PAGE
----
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AIDS:
doi: 10.1097/QAD.0b013e32834541d9
Epidemiology and Social

Safety and effectiveness of BufferGel and 0.5% PRO2000 gel for the prevention of HIV infection in women

Abdool Karim, Salim Sa,b; Richardson, Barbra Ac; Ramjee, Gitad; Hoffman, Irving Fe; Chirenje, Zvavahera Mf; Taha, Tahag; Kapina, Muzalah; Maslankowski, Lisai; Coletti, Annej; Profy, Albertk; Moench, Thomas Rl; Piwowar-Manning, Estellem; Mâsse, Benoîtn; Hillier, Sharon Lo; Soto-Torres, Lydiap; on behalf of the HIV Prevention Trials Network (HPTN) 035 Study Team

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Author Information

aCentre for the AIDS Programme of Research in South Africa (CAPRISA), Doris Duke Medical Research Institute, Nelson R. Mandela School of Medicine, University of KwaZulu-Natal, Congella, South Africa

bDepartment of Epidemiology, Mailman School of Public Health, Columbia University, New York, New York, USA

cDepartment of Biostatistics, University of Washington, Seattle, Washington, USA

dHIV Prevention Research Unit, South African Medical Research Council, Durban, South Africa

eDivision of Infectious Diseases, University of North Carolina, Chapel Hill, North Carolina, USA

fDepartment of Obstetrics and Gynecology College of Health Science, University of Zimbabwe, Harare, Zimbabwe

gBloomberg School of Public Health, Johns Hopkins University, Baltimore, Maryland, USA

hCentre for Infectious Disease Research in Zambia, Lusaka, Zambia

iUniversity of Pennsylvania, Philadelphia, Pennsylvania, USA

jFamily Health International, Durham, North Carolina, USA

kPreclinical and Pharmaceutical Sciences, Endo Pharmaceuticals Solutions Inc., Lexington, Massachusetts, USA

lReProtect Inc., Baltimore, USA

mJohns Hopkins University, Baltimore, Maryland, USA

nUniversity of Montreal, Montreal, Quebec, Canada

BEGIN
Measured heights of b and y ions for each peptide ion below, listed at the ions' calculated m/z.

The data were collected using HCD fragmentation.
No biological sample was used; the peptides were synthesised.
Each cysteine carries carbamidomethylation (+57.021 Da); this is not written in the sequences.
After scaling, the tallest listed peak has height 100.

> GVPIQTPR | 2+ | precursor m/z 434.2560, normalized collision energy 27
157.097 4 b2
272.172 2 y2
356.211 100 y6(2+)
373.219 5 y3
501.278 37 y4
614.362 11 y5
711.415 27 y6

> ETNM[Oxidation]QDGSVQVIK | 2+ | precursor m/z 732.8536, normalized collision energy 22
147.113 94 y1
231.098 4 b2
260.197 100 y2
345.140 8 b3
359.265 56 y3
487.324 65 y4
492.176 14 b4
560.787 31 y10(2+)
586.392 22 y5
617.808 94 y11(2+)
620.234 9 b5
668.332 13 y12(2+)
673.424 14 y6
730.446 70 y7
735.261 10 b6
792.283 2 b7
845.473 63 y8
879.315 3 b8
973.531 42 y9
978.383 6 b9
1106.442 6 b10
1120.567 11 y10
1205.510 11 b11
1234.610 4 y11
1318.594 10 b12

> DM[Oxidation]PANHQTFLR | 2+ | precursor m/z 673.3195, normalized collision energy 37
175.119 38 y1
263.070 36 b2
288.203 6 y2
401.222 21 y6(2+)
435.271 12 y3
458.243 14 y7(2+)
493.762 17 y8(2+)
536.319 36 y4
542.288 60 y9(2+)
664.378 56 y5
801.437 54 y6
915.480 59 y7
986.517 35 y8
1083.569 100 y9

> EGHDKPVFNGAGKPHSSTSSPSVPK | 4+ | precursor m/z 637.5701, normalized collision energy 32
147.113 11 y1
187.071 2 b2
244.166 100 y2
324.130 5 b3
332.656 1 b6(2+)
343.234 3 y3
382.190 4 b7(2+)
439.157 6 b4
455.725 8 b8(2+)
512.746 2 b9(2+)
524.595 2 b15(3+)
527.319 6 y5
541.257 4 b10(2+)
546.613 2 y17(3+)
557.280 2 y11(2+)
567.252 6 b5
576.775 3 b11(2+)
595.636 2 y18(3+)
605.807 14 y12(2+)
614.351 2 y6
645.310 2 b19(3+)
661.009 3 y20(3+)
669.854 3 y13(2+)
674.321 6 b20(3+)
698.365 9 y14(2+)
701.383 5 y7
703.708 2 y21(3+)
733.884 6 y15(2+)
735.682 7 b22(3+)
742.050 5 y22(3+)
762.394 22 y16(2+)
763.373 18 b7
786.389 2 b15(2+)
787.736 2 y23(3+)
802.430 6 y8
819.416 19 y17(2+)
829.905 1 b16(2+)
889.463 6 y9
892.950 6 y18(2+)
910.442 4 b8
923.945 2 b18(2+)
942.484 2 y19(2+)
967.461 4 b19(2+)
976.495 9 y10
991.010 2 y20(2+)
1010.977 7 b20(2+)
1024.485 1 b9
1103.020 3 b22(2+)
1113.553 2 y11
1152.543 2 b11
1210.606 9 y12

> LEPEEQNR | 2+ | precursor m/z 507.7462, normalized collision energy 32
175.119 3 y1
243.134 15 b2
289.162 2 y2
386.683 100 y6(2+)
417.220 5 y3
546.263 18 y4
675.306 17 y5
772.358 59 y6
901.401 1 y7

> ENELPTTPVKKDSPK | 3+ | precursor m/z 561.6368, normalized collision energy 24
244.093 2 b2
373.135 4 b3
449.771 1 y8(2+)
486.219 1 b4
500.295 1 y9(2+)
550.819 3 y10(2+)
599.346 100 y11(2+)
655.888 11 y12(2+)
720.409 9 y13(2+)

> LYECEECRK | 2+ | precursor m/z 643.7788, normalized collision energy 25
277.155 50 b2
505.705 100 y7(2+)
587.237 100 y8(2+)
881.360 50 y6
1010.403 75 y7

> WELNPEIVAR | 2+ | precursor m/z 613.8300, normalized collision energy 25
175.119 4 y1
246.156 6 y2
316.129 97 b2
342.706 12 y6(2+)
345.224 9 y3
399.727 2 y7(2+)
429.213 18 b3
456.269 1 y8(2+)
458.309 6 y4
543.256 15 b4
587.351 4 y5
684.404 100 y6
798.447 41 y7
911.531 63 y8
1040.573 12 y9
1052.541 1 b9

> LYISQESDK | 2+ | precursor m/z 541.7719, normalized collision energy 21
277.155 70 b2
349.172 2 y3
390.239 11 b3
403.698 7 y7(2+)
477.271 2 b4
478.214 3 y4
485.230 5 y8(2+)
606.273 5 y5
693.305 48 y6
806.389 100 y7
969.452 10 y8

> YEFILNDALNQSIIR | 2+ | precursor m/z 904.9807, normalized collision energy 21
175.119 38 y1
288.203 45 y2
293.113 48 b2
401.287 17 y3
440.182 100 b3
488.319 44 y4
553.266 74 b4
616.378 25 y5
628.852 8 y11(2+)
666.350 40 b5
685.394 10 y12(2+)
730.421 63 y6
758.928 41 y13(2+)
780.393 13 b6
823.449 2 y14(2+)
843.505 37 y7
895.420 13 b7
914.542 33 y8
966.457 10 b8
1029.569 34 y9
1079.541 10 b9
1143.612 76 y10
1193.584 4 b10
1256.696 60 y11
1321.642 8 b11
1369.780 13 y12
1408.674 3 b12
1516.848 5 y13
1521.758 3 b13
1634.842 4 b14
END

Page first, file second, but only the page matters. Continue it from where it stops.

oUniversity of Pittsburgh School of Medicine, Pittsburgh, Pennsylvania, USA

pNational Institutes of Health, Bethesda, Maryland, USA.

Received 2 December, 2010

Revised 20 January, 2011

Accepted 1 February, 2011

Correspondence to Salim S. Abdool Karim, Centre for the AIDS Program of Research in South Africa (CAPRISA), Doris Duke Medical Research Institute, Nelson R. Mandela School of Medicine, University of KwaZulu-Natal, Private Bag X7, Congella 4013, South Africa. E-mail: caprisa@ukzn.ac.za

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Abstract

Objective: To determine the safety and effectiveness of BufferGel and 0.5% PRO2000 microbicide gels for the prevention of male-to-female HIV transmission.

Design: Phase II/IIb, randomized, placebo-controlled trial with three double-blinded gel arms and an open-label no gel arm.

Methods: Study participants from Malawi, South Africa, Zambia, Zimbabwe, and the USA were instructed to apply study gel up to 1 h before each sex act and safety, sexual behavior, pregnancy, gel adherence, acceptability, and HIV serostatus were assessed during follow-up.

Results: The 3101 enrolled women were followed for an average of 20.4 months with 93.6% retention and 81.1% self-reported gel adherence. Adverse event rates were similar in all study arms. HIV incidence rates in the 0.5% PRO2000 gel, BufferGel, placebo gel, and no gel arms were 2.70, 4.14, 3.91, and 4.02 per 100 women-years, respectively. HIV incidence in the 0.5% PRO2000 gel arm was lower than the placebo gel arm (hazard ratio = 0.7, P = 0.10) and the no gel arm (hazard ratio = 0.67, P = 0.06). HIV incidence rates were similar in the BufferGel and both placebo gel (hazard ratio = 1.10, P = 0.63) and no gel control arms (hazard ratio = 1.05, P = 0.78). HIV incidence was similar in the placebo gel and no gel arms (hazard ratio = 0.97, P = 0.89).